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Watchdog Group: EPA Sharing Pro-Trump Resignation Letter Violated Laws Against Campaigning on Public Dime

A view of the EPA headquarters on March 16, 2017 in Washington, DC. Justin Sullivan / Getty Images

The Office of Public Affairs for the U.S. Environmental Protection Agency (EPA) ran afoul of a law against campaigning when it made a resignation letter praising President Donald Trump available to the press, watchdog group Public Employees for Environmental Responsibility (PEER) said Monday.

On Feb. 7, former Principal Deputy Administrator in the EPA's Office of Air and Radiation Mandy Gunasekara sent a letter to the president on official EPA stationary saying she was leaving to work educating the public about the successes of the Trump administration. This letter was then made available to reporters, the EPA confirmed to Government Executive.


"Ensuring eight years of your leadership is of utmost importance," she wrote.

PEER claims the press office's actions violated the Hatch Act, or An Act to Prevent Pernicious Political Activities, which mandates that civil servants not campaign on official time or with official resources. The organization sent a letter Monday to the Hatch Act Unit of the U.S. Office of Special Counsel (OSC) asking them to investigate the issue.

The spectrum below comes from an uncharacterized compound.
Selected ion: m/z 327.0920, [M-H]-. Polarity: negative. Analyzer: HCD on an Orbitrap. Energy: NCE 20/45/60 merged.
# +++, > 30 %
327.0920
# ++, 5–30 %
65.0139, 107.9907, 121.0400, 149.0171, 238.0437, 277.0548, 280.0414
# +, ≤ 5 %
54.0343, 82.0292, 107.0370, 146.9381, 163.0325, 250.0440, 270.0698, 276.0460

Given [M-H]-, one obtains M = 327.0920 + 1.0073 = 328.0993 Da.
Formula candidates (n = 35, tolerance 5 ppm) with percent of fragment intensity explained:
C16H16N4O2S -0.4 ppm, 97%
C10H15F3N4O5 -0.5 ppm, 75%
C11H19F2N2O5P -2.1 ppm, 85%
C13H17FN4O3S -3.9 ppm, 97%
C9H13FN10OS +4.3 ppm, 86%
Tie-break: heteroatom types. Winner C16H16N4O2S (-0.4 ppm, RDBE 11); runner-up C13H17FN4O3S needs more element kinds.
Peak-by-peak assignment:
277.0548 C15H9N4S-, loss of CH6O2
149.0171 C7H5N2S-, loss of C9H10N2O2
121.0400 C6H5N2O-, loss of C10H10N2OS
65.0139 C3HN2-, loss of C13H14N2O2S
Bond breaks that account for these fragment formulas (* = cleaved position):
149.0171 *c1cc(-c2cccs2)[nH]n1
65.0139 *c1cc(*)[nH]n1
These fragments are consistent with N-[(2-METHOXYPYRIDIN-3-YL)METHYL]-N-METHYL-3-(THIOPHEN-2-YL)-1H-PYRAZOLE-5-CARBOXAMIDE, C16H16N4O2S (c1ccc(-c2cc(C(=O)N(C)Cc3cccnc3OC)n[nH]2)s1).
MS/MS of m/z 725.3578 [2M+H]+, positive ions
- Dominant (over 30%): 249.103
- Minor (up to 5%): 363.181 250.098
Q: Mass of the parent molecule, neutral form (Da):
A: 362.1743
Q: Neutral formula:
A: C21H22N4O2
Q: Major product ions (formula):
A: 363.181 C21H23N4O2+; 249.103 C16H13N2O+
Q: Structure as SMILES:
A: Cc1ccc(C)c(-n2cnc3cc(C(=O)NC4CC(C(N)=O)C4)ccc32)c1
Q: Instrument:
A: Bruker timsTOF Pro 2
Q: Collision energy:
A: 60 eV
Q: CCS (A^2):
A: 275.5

"By all appearances, EPA is illegally using taxpayer dollars to promote political propaganda," PEER Executive Director Jeff Ruch said in a press release. "Unfortunately, EPA's Office of Public Affairs now operates like a political war room and seems to have lost sight of its public service obligations."

Gunasekara said in her letter to Trump that she was leaving to start an organization "built to defend you and the many energy, regulatory and economic successes of your administration." That organization, The Energy 45 Fund, is headquartered out of Gunasekara's home state of Mississippi, ThinkProgress reported. Both Gunasekara's letter and her organization's website criticize the Paris agreement and the emerging Green New Deal. Her letter warned of "dangerous rhetoric from the far-left supportive of Venezuelan-style socialism, government take-overs, and crony green new deals."

In their letter to the OSC, PEER said that Gunasekara's use of official letterhead would have been a violation of the Hatch Act had she not resigned. As is, they want an investigation into whether other officials, including Acting Administrator Andrew Wheeler, who is awaiting Senate confirmation to run the agency permanently, could be held accountable. The letter explains:

"The employees within the EPA Office of Public Affairs who distributed or provided the letter to reporters also violated the Hatch Act because they are using official time and resources to engage in political activity. They remain on the federal payroll and are subject to penalties for Hatch Act violations.

In addition, acting EPA Administrator Andrew Wheeler issued a statement about her departure, praising her work. This suggests that he had advance knowledge of the resignation and may have played a role in distributing the letter."

The EPA's press office defended itself in a statement to Government Executive, saying that it "has provided resignation letters and statements when asked by the press and with consent from former employees. Content of the resignation letters is the work of the former employees."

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